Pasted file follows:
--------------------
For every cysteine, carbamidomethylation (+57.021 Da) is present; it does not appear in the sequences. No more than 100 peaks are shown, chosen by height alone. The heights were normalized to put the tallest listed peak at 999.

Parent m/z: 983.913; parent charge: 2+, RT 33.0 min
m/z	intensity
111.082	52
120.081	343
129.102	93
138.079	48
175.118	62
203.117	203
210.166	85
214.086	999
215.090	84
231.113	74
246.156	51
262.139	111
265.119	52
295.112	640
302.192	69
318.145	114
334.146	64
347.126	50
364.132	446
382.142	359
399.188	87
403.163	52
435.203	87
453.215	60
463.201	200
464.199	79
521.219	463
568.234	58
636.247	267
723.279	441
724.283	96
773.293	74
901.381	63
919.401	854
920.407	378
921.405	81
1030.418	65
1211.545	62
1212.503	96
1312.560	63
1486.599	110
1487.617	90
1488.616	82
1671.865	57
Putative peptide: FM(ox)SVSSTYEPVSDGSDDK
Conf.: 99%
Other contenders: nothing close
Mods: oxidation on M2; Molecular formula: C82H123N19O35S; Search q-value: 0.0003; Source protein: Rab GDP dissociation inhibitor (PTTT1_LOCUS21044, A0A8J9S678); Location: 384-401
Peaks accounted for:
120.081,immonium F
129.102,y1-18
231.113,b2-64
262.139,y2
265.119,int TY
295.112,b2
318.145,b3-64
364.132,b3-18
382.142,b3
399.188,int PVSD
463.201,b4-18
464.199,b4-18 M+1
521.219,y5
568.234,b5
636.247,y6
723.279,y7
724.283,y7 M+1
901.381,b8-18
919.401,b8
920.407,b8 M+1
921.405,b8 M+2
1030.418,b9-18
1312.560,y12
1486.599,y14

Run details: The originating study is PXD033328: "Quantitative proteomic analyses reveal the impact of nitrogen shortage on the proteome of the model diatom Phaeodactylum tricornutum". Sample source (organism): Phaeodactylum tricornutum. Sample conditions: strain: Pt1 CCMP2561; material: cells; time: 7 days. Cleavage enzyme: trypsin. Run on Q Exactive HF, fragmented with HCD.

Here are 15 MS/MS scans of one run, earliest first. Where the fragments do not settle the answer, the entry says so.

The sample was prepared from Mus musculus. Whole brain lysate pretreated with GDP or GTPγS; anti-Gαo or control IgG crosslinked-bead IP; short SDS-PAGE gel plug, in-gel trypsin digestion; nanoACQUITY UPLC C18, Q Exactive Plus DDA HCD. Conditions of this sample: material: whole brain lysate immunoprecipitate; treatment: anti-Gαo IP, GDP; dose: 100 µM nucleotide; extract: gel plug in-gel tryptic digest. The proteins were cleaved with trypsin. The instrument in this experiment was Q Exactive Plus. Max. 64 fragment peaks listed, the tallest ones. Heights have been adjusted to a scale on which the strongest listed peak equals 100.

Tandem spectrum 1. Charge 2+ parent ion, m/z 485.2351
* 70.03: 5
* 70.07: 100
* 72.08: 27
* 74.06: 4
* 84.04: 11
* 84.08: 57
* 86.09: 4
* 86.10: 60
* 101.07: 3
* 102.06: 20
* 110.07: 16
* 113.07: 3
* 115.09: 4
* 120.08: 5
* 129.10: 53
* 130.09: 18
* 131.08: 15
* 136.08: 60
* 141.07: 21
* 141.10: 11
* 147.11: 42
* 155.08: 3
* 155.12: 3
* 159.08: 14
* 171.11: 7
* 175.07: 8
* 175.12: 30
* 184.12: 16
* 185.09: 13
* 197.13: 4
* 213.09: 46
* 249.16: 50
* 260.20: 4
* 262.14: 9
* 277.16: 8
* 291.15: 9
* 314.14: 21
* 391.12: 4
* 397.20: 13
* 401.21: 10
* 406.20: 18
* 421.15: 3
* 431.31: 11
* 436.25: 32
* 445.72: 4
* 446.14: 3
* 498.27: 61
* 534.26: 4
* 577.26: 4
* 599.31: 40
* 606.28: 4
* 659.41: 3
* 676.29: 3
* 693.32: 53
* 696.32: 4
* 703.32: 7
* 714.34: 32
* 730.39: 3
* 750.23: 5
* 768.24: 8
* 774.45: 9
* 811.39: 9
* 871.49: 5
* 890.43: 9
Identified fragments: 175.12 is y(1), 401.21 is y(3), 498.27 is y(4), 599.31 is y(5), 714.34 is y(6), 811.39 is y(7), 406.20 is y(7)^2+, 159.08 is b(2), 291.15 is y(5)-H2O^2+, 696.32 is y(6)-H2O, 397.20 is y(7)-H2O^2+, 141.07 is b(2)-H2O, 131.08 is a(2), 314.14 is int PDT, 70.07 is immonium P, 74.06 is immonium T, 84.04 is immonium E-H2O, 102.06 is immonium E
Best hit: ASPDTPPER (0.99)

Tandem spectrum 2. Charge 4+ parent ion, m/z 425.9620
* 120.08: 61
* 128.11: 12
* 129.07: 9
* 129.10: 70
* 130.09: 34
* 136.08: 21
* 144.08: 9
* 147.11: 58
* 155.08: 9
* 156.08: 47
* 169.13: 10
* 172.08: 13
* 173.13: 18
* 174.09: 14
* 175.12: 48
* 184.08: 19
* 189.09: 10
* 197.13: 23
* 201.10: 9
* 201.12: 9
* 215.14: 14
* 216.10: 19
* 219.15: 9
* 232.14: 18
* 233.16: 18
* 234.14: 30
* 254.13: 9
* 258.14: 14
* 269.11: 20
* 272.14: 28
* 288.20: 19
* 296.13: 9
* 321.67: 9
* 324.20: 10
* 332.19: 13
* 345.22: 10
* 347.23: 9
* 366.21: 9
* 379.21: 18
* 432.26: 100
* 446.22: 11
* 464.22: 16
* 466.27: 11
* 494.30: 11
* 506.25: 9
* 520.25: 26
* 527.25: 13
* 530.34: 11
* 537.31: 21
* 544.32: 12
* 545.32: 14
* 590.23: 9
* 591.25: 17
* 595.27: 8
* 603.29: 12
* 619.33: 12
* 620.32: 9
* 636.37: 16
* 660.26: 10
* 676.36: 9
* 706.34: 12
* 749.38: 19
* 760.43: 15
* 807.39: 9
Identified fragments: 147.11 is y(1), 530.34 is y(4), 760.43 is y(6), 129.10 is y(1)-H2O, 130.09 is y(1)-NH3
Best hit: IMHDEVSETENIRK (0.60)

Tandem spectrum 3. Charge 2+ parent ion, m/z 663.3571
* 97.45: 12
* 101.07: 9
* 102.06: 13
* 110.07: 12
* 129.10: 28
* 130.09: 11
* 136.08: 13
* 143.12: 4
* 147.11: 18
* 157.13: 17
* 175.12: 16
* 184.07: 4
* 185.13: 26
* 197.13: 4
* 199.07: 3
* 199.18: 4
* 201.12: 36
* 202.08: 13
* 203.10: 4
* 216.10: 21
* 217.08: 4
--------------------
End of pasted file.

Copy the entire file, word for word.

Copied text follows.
For every cysteine, carbamidomethylation (+57.021 Da) is present; it does not appear in the sequences. No more than 100 peaks are shown, chosen by height alone. The heights were normalized to put the tallest listed peak at 999.

Parent m/z: 983.913; parent charge: 2+, RT 33.0 min
m/z	intensity
111.082	52
120.081	343
129.102	93
138.079	48
175.118	62
203.117	203
210.166	85
214.086	999
215.090	84
231.113	74
246.156	51
262.139	111
265.119	52
295.112	640
302.192	69
318.145	114
334.146	64
347.126	50
364.132	446
382.142	359
399.188	87
403.163	52
435.203	87
453.215	60
463.201	200
464.199	79
521.219	463
568.234	58
636.247	267
723.279	441
724.283	96
773.293	74
901.381	63
919.401	854
920.407	378
921.405	81
1030.418	65
1211.545	62
1212.503	96
1312.560	63
1486.599	110
1487.617	90
1488.616	82
1671.865	57
Putative peptide: FM(ox)SVSSTYEPVSDGSDDK
Conf.: 99%
Other contenders: nothing close
Mods: oxidation on M2; Molecular formula: C82H123N19O35S; Search q-value: 0.0003; Source protein: Rab GDP dissociation inhibitor (PTTT1_LOCUS21044, A0A8J9S678); Location: 384-401
Peaks accounted for:
120.081,immonium F
129.102,y1-18
231.113,b2-64
262.139,y2
265.119,int TY
295.112,b2
318.145,b3-64
364.132,b3-18
382.142,b3
399.188,int PVSD
463.201,b4-18
464.199,b4-18 M+1
521.219,y5
568.234,b5
636.247,y6
723.279,y7
724.283,y7 M+1
901.381,b8-18
919.401,b8
920.407,b8 M+1
921.405,b8 M+2
1030.418,b9-18
1312.560,y12
1486.599,y14

Run details: The originating study is PXD033328: "Quantitative proteomic analyses reveal the impact of nitrogen shortage on the proteome of the model diatom Phaeodactylum tricornutum". Sample source (organism): Phaeodactylum tricornutum. Sample conditions: strain: Pt1 CCMP2561; material: cells; time: 7 days. Cleavage enzyme: trypsin. Run on Q Exactive HF, fragmented with HCD.

Here are 15 MS/MS scans of one run, earliest first. Where the fragments do not settle the answer, the entry says so.

The sample was prepared from Mus musculus. Whole brain lysate pretreated with GDP or GTPγS; anti-Gαo or control IgG crosslinked-bead IP; short SDS-PAGE gel plug, in-gel trypsin digestion; nanoACQUITY UPLC C18, Q Exactive Plus DDA HCD. Conditions of this sample: material: whole brain lysate immunoprecipitate; treatment: anti-Gαo IP, GDP; dose: 100 µM nucleotide; extract: gel plug in-gel tryptic digest. The proteins were cleaved with trypsin. The instrument in this experiment was Q Exactive Plus. Max. 64 fragment peaks listed, the tallest ones. Heights have been adjusted to a scale on which the strongest listed peak equals 100.

Tandem spectrum 1. Charge 2+ parent ion, m/z 485.2351
* 70.03: 5
* 70.07: 100
* 72.08: 27
* 74.06: 4
* 84.04: 11
* 84.08: 57
* 86.09: 4
* 86.10: 60
* 101.07: 3
* 102.06: 20
* 110.07: 16
* 113.07: 3
* 115.09: 4
* 120.08: 5
* 129.10: 53
* 130.09: 18
* 131.08: 15
* 136.08: 60
* 141.07: 21
* 141.10: 11
* 147.11: 42
* 155.08: 3
* 155.12: 3
* 159.08: 14
* 171.11: 7
* 175.07: 8
* 175.12: 30
* 184.12: 16
* 185.09: 13
* 197.13: 4
* 213.09: 46
* 249.16: 50
* 260.20: 4
* 262.14: 9
* 277.16: 8
* 291.15: 9
* 314.14: 21
* 391.12: 4
* 397.20: 13
* 401.21: 10
* 406.20: 18
* 421.15: 3
* 431.31: 11
* 436.25: 32
* 445.72: 4
* 446.14: 3
* 498.27: 61
* 534.26: 4
* 577.26: 4
* 599.31: 40
* 606.28: 4
* 659.41: 3
* 676.29: 3
* 693.32: 53
* 696.32: 4
* 703.32: 7
* 714.34: 32
* 730.39: 3
* 750.23: 5
* 768.24: 8
* 774.45: 9
* 811.39: 9
* 871.49: 5
* 890.43: 9
Identified fragments: 175.12 is y(1), 401.21 is y(3), 498.27 is y(4), 599.31 is y(5), 714.34 is y(6), 811.39 is y(7), 406.20 is y(7)^2+, 159.08 is b(2), 291.15 is y(5)-H2O^2+, 696.32 is y(6)-H2O, 397.20 is y(7)-H2O^2+, 141.07 is b(2)-H2O, 131.08 is a(2), 314.14 is int PDT, 70.07 is immonium P, 74.06 is immonium T, 84.04 is immonium E-H2O, 102.06 is immonium E
Best hit: ASPDTPPER (0.99)

Tandem spectrum 2. Charge 4+ parent ion, m/z 425.9620
* 120.08: 61
* 128.11: 12
* 129.07: 9
* 129.10: 70
* 130.09: 34
* 136.08: 21
* 144.08: 9
* 147.11: 58
* 155.08: 9
* 156.08: 47
* 169.13: 10
* 172.08: 13
* 173.13: 18
* 174.09: 14
* 175.12: 48
* 184.08: 19
* 189.09: 10
* 197.13: 23
* 201.10: 9
* 201.12: 9
* 215.14: 14
* 216.10: 19
* 219.15: 9
* 232.14: 18
* 233.16: 18
* 234.14: 30
* 254.13: 9
* 258.14: 14
* 269.11: 20
* 272.14: 28
* 288.20: 19
* 296.13: 9
* 321.67: 9
* 324.20: 10
* 332.19: 13
* 345.22: 10
* 347.23: 9
* 366.21: 9
* 379.21: 18
* 432.26: 100
* 446.22: 11
* 464.22: 16
* 466.27: 11
* 494.30: 11
* 506.25: 9
* 520.25: 26
* 527.25: 13
* 530.34: 11
* 537.31: 21
* 544.32: 12
* 545.32: 14
* 590.23: 9
* 591.25: 17
* 595.27: 8
* 603.29: 12
* 619.33: 12
* 620.32: 9
* 636.37: 16
* 660.26: 10
* 676.36: 9
* 706.34: 12
* 749.38: 19
* 760.43: 15
* 807.39: 9
Identified fragments: 147.11 is y(1), 530.34 is y(4), 760.43 is y(6), 129.10 is y(1)-H2O, 130.09 is y(1)-NH3
Best hit: IMHDEVSETENIRK (0.60)

Tandem spectrum 3. Charge 2+ parent ion, m/z 663.3571
* 97.45: 12
* 101.07: 9
* 102.06: 13
* 110.07: 12
* 129.10: 28
* 130.09: 11
* 136.08: 13
* 143.12: 4
* 147.11: 18
* 157.13: 17
* 175.12: 16
* 184.07: 4
* 185.13: 26
* 197.13: 4
* 199.07: 3
* 199.18: 4
* 201.12: 36
* 202.08: 13
* 203.10: 4
* 216.10: 21
* 217.08: 4